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A New Year’s Eve Like This One Comes Once In A Blue Moon

Once in a blue moon … stargazers get ready for a spectacular New Year’s Eve

By Claire Bates
30th December 2009

Astrologers looking for portents for their 2010 horoscopes will have plenty to choose from as the year draws to a close.

New Year’s Eve will see two unusual stargazing events and one is so rare it occurs only once in a blue moon.

As revellers see out the first decade of the 21st century, astronomers will enjoy witnessing the 13th moon of the year.

A Blue Moon is the 13th moon in a year. Photographer Kostian Iftica used a blue filter to achieve this stunning shot of the moon over Massachusetts in 2004

Most years have twelve full moons, with one every four weeks – indeed the word ‘month’ comes from ‘Moon.’

However, each solar calendar year is around eleven days longer than a lunar year. This means that nearly every three years there is an extra full moon – also known as a ‘Blue Moon.’

Party goers in Europe and Asia will also be lucky enough to spot a partial lunar eclipse on the same evening. Those in Wales and western England are forecast to have the clearest skies in Britain.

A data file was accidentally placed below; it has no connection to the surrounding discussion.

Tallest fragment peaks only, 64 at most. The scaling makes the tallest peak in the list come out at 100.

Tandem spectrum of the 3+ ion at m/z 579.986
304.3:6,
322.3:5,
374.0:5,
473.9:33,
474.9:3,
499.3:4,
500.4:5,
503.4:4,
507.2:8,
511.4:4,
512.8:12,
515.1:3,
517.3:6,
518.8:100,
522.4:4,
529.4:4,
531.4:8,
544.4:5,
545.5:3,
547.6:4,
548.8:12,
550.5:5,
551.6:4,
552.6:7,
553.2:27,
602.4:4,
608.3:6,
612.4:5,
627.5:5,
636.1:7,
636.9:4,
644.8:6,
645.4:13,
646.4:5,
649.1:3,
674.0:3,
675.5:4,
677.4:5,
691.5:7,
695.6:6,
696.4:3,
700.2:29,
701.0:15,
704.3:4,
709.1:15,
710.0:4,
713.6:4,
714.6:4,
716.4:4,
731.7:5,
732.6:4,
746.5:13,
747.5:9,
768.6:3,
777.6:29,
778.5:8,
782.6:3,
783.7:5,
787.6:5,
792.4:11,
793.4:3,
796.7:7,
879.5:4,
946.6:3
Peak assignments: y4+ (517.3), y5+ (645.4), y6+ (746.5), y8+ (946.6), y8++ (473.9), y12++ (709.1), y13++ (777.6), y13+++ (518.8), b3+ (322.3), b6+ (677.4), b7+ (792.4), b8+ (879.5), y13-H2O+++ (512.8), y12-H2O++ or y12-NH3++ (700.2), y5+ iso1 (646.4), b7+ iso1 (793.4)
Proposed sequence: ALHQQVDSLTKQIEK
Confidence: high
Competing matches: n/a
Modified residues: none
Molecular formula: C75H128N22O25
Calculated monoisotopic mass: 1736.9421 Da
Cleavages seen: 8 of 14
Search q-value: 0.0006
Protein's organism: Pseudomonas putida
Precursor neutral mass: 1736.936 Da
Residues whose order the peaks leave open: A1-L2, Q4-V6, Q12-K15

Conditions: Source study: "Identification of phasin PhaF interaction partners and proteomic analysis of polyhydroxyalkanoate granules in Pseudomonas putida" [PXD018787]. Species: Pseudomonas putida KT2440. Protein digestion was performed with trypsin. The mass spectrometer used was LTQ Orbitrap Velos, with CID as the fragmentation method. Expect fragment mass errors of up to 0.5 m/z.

The Moon will pass partly into the shadow cast by our planet, which is known as the umbra. The peak of the eclipse will be 7.23pm (GMT), when the Moon will darken and a portion from the bottom will disappear completely.

Such an event can only occur when the Sun, Earth and Moon are closely aligned.

Meanwhile a Blue Moon falling precisely on December 31st is very unusual. The last time it happened was in 1990, and the next time won’t be until 2028.

A lunar eclipse over Ireland in 2007. A partial eclipse will take place on New Year's Eve.
A lunar eclipse over Ireland in 2007. A partial eclipse will take place on New Year’s Eve.

The term ‘Blue Moon’ is steeped in British folklore. In Shakespeare’s day, Blue Moon simply meant rare or absurd.

Folklore expert Philip Hiscock said: ‘The phrase ‘Blue Moon’ has been around for more than 400 years, and during that time its meaning has shifted.’

The modern definition sprang up in the 1940s. In those days, the Farmer’s Almanac of Maine offered a very convoluted definition of a Blue Moon that included factors such as ecclesiastical dates.

The Sky & Telescope published an article in 1946 to try and clear up the meaning. Author James Hugh Pruett interpreted the Almanac as a Blue Moon being the ‘second (full moon) in a month.’

That was not correct but could be understood and the modern Blue Moon was born.

Those living in the late 19th century literally saw a blue moon in the years following the eruption of the Indonesian volcano Krakatoa in 1883.

Plumes of ash had risen to the top of Earth’s atmosphere which strongly scattered red light, while allowing other colour wavelengths to pass through.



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